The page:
How “no device” policies can hurt some students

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IMG_4993 by EdTech Stanford School of Medicine CC-BY-NC-ND

There is no shortage of articles in the higher ed zeitgeist about whether or not devices should be allowed in classrooms, often written from the perspective that devices in the classroom are distracting for other students.

This post from UBC's Christina Hendricks is a bit different in that she focuses on the use of devices in the class as assistive technologies for learners with disabilities.

Christina has crowdsourced a great list of ways in which devices are used in the classroom by learners with disabilities, and notes that blanket bans on devices in a classroom requires learners who need the devices to get special accommodation to use their devices. This often singles out learners with disabilities, and forces them to divulge something that they may not wish to divulge about themselves:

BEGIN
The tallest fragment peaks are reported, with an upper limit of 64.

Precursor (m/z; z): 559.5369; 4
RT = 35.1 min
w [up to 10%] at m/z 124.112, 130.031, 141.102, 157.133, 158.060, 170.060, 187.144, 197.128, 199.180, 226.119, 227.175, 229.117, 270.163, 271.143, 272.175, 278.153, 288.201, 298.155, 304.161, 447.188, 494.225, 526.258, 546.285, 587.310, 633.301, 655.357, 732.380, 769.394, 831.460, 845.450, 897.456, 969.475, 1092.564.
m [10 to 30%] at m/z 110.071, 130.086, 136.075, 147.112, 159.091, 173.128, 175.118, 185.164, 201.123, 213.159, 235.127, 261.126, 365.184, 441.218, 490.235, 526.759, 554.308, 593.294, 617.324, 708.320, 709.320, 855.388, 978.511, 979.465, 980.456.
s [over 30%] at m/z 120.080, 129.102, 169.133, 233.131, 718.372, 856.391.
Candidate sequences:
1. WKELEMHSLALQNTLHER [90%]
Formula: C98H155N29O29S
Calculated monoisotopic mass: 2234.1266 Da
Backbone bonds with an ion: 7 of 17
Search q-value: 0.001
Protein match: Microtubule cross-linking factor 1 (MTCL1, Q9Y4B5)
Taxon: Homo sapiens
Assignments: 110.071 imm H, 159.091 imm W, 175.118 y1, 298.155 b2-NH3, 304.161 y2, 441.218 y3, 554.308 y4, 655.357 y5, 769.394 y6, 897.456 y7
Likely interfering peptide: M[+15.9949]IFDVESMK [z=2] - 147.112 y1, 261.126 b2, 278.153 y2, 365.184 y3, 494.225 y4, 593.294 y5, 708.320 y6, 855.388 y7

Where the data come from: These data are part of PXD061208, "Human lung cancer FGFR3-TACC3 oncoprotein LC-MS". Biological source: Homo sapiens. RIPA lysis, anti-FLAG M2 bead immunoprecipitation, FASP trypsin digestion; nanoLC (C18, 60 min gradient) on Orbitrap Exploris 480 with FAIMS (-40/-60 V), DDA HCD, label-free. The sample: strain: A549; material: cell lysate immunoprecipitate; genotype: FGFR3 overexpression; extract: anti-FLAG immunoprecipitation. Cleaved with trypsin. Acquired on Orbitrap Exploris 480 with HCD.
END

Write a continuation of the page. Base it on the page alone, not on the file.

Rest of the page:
They now stand out as the only one in the class (or, if they’re lucky, one of two) who gets to use a device while other students wonder just why they get to use one. I have seen a couple of students on social media say that as soon as they see a “no devices” policy on a syllabus they drop the class because of this concern.

There are many practical and pragmatic examples here of how students use devices in the classroom as assistive devices, which is one of the strongest reasons I know to resist blanket technology bans in classrooms.

Source: "No Devices" Policies and Accessibility by Christina Hendricks, February 17, 2018